Wide Sargasso Sea
Versions of Reality Quotes
How we cite our quotes:
I went to bed early and slept at once. I dreamed that I was walking in the forest. Not alone. Someone who hated me was with me, out of sight. I could hear heavy footsteps coming closer and though I struggled and screamed I could not move. (I.1.3.27)
This passage describes the first instance of Antoinette's recurring nightmare, which is brought on by the events of the day: her fight with Tia and her encounter with her mother's guests, the Luttrells, who will eventually introduce her to her future husband, Mr. Mason. The generally hostile environment of the dream, the threat from an unnamed and unseen stranger, and Antoinette's paralysis all foreshadow Antoinette's eventual confinement in Rochester's English manor.
Again I have left the house at Coulibri. It is still night and I am walking towards the forest. I am wearing a long dress and thin slippers, so I walk with difficulty, following the man who is with me and holding up the skirt of my dress. It is white and beautiful and I don't wish to get it soiled. I follow him, sick with fear, but I make no effort to save myself; if anyone were to try to save me, I would refuse. This must happen. Now we have reached the forest. We are under the tall dark trees and there is no wind. "Here?" He turns and looks at me, his face black with hatred, and when I see this I begin to cry. (I.2.5.24)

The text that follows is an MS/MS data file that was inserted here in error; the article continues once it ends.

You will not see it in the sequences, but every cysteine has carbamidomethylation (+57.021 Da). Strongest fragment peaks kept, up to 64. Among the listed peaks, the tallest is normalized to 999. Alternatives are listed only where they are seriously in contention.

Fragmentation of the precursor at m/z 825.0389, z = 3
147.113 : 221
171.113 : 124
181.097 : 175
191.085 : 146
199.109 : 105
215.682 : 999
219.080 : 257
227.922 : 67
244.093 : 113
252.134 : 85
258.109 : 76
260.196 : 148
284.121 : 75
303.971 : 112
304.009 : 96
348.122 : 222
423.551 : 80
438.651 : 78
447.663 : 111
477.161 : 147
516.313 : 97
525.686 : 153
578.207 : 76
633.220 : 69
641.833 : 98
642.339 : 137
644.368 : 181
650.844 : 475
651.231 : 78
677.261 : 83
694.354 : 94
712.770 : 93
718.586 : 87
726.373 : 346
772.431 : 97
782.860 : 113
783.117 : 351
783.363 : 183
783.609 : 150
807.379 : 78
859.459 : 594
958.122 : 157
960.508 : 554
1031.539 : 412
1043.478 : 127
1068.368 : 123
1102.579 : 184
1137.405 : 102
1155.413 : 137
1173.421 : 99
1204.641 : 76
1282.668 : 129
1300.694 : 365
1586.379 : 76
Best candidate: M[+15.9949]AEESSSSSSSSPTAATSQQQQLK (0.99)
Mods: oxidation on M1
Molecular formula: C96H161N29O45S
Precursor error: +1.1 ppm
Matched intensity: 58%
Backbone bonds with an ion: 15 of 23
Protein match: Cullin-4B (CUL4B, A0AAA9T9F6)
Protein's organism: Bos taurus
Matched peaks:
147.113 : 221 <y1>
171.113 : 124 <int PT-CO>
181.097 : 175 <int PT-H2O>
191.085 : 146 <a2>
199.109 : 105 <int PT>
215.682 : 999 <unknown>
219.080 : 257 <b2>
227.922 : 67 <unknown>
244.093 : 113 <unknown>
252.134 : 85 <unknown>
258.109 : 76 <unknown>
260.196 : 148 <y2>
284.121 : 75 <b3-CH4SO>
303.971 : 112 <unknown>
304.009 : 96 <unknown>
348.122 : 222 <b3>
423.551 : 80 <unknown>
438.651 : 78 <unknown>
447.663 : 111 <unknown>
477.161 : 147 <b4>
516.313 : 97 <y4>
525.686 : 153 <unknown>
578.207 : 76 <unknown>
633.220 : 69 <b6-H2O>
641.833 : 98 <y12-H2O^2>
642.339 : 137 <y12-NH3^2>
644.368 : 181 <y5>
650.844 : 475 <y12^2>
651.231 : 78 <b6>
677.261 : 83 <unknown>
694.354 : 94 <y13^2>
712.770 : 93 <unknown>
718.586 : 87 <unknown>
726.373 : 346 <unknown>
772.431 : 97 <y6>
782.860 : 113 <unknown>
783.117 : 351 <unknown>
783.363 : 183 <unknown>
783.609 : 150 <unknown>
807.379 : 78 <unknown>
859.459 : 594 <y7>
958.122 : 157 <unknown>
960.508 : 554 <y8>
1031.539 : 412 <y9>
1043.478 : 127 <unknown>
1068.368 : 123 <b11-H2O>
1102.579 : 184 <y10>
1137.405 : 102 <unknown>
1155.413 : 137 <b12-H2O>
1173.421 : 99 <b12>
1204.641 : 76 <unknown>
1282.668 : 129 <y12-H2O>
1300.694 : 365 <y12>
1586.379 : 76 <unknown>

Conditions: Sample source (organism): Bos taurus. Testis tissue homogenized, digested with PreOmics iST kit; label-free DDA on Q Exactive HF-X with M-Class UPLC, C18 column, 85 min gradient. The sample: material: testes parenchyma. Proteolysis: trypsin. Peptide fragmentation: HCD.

Just as Antoinette's first dream precedes Annette's marriage to Mr. Mason, Antoinette's second dream precedes her own impending marriage, this time orchestrated by Mr. Mason. The second dream further elaborates on the first dream. The white dress is a color associated with her mother, who loved wearing white, but the fact that it trails on the floor looks forward to Christophine, who also walks with her dress trailing on the floor, much to Rochester's disapproval (II.3.3.5). As the dream progresses, Antoinette ends up in a garden surrounded by a stone wall and hugs a tree that tries to shake her off. This scene looks ahead to Rochester's comparison of his hatred to a hurricane bending a tree (II.7.12).
Reality might disconcert her, bewilder her, hurt her, but it would not be reality. It would be only a mistake, a misfortune, a wrong path taken, her fixed ideas would never change. (II.3.5.53)
Here, Rochester expresses a rather condescending opinion of Antoinette. He differentiates himself from what he calls her lack of realism, without acknowledging that he too has certain fixed ideas – about women and race, for example – that don't change even if proven otherwise.